To understand the full import of this, one should note that in Islam, the highest rank of good deeds is reserved for that which Allah has made personally obligatory (wajib), which includes the category of refraining from every sin. In each of these hadiths, the Testification of Faith outweighs a lifetime of remissness in performing this personal obligation, the instances of which in the first hadith fill ninety-nine great scrolls, “each extending as far as the eye can see.” This means that the Testification of Faith is weightier than an entire lifetime of the highest rank of good deeds, the obligatory, without such a Testification. Thus the highest possible works that anyone without the Testification of Faith could fill his life with, the most saintly of all of them, could not reach the rank of someone with the Testification of Faith, the believer, “no matter what he has done.” So someone who knows and believes in Allah and His messenger (Allah bless him and give him peace) cannot be compared to someone who does not, no matter how great their works, a truth which Allah expresses with the words

“Say: Are those who know equal with those who do not know?” (Qur’an 39:9).

Clearly, as the thirteenth-century mystic Ibn ‘Ata' Illah has said:

Those reprieved for committing a crime are not like the elect who are the concern of the Divine.

Mystics of Abrogated Faiths

What has just been said of the followers of different faiths is even more patent in their mystics. Despite the abrogation of their religions, we do not doubt the possibility of mystics of other faiths reaching a higher spiritual plane, for when the lower soul is negated and sublimated by spiritual disciplines, the powers of the higher soul seldom fail to appear, and it is not impossible that in such a condition it might behold Ultimate Reality, which is, after all, as real and objective as Detroit or anything else in the physical world.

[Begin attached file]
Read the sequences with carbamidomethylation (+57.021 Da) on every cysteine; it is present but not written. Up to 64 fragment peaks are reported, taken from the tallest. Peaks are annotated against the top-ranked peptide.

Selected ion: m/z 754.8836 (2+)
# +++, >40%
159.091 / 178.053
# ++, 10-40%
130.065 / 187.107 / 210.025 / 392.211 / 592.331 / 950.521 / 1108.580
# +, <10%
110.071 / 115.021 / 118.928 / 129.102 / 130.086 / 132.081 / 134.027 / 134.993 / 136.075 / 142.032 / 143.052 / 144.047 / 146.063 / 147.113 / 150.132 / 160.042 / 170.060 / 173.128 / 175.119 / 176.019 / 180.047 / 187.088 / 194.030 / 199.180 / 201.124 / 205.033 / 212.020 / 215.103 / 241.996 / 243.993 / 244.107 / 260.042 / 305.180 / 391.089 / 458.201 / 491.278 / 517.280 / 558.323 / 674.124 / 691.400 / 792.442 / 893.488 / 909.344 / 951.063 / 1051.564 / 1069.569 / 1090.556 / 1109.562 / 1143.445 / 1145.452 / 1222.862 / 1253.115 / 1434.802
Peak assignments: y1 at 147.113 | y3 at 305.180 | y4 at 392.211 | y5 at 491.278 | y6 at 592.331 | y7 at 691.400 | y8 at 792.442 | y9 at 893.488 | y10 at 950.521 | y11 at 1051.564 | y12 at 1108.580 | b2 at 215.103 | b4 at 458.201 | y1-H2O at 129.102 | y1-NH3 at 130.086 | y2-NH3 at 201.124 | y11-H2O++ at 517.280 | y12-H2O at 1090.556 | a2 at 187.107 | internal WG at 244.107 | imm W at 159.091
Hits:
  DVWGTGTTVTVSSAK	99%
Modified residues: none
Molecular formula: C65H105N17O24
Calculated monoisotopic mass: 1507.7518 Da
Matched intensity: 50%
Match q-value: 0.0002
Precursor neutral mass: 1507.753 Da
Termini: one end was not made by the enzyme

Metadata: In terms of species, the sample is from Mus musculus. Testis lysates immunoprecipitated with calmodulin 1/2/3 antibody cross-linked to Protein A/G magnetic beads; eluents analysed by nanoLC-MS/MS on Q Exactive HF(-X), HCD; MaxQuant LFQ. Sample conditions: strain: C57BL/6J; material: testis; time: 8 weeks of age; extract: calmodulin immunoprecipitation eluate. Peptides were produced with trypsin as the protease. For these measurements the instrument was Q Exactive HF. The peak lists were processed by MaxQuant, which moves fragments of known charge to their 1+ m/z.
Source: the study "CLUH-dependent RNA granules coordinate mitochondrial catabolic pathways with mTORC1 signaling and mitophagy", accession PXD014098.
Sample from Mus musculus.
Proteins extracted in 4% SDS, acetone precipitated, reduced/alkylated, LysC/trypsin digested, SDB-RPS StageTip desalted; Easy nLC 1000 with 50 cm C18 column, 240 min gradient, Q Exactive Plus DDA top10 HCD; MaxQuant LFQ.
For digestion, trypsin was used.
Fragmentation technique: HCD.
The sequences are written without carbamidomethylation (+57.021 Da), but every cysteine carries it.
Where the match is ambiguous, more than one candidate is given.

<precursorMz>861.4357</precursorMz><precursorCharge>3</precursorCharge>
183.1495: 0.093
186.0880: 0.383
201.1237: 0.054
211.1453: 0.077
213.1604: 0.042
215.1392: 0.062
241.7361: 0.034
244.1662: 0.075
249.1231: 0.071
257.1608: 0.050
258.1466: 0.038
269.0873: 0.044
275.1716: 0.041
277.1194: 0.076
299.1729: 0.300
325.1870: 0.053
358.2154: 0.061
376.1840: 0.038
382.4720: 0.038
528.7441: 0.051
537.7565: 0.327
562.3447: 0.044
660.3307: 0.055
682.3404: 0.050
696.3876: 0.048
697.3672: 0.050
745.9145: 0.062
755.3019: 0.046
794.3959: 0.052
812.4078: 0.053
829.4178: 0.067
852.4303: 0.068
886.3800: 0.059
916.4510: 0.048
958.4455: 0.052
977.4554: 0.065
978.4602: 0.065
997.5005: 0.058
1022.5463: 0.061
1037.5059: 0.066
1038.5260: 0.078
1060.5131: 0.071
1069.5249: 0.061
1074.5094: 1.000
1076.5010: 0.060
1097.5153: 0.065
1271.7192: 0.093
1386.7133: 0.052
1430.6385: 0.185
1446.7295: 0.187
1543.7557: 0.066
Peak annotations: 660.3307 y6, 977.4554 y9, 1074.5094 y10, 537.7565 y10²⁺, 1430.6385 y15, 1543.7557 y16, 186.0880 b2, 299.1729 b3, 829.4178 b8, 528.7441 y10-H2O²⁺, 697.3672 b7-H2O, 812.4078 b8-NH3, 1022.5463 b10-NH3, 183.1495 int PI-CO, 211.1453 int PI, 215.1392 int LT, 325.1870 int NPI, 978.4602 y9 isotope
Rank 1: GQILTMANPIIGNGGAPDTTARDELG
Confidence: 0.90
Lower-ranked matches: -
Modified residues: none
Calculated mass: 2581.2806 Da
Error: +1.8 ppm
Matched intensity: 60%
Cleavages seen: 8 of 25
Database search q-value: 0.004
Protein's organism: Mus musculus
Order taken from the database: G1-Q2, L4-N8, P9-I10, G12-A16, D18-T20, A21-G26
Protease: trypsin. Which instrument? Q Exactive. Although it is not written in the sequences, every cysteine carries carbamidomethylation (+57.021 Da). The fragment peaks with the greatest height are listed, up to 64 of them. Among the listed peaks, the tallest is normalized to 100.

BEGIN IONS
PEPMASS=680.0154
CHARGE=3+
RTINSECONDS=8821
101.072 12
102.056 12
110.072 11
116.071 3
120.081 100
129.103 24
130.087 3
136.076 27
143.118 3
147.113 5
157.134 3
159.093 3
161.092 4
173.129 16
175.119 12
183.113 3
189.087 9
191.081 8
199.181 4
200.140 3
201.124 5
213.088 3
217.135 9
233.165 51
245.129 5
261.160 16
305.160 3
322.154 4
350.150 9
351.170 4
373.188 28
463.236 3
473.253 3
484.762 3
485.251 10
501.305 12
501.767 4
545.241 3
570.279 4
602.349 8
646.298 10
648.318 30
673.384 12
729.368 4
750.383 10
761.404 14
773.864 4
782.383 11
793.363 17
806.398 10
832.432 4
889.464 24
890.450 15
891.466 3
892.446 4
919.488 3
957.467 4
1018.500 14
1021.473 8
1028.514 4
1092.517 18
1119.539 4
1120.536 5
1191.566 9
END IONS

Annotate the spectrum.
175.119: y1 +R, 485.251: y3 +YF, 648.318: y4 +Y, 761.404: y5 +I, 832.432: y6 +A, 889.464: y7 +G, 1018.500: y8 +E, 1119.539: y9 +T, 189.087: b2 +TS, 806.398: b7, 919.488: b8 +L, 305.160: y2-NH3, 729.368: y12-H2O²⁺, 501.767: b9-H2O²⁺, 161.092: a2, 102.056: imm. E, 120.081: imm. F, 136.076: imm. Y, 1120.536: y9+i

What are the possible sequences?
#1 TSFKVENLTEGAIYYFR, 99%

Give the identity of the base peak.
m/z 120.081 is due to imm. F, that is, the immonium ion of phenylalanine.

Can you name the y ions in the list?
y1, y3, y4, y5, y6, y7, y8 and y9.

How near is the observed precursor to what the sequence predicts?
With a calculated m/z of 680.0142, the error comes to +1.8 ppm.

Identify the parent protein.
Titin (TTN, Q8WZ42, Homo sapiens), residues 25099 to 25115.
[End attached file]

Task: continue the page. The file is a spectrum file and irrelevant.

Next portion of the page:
But what a difference between the few hundred Jewish, Christian, or even American Indian mystics of the Western tradition who left any record of their experiences—men and women such as Catherine of Siena, Mechthild of Magdeburg, Francis of Assisi, Moses Cordovero, Meister Eckhart, Teresa of Avila, John Tauler, Henry Suso, Jakob Böhme, Handsome Lake, Isaac Luria, Julian of Norwich, John of the Cross—and the literally thousands of Sufi masters of the Islamic tradition who founded the great mystical orders, had immense influence for centuries at all levels of society, produced an unparalleled and monumental body of mystic literature in poetry and prose, and left countless adepts in the beatitude of the Divine Presence, a living tradition that continues to this day. What other religion has ever seen a Mathnawi like Rumi’s? There is a tremendous difference between a few outstanding spiritual personalities that appeared at times and places in the West, like occasional watering places scattered across a hinterland, and the throngs of mystics of the Islamic milieu, on a sea of the Divine whose tides flooded regularly.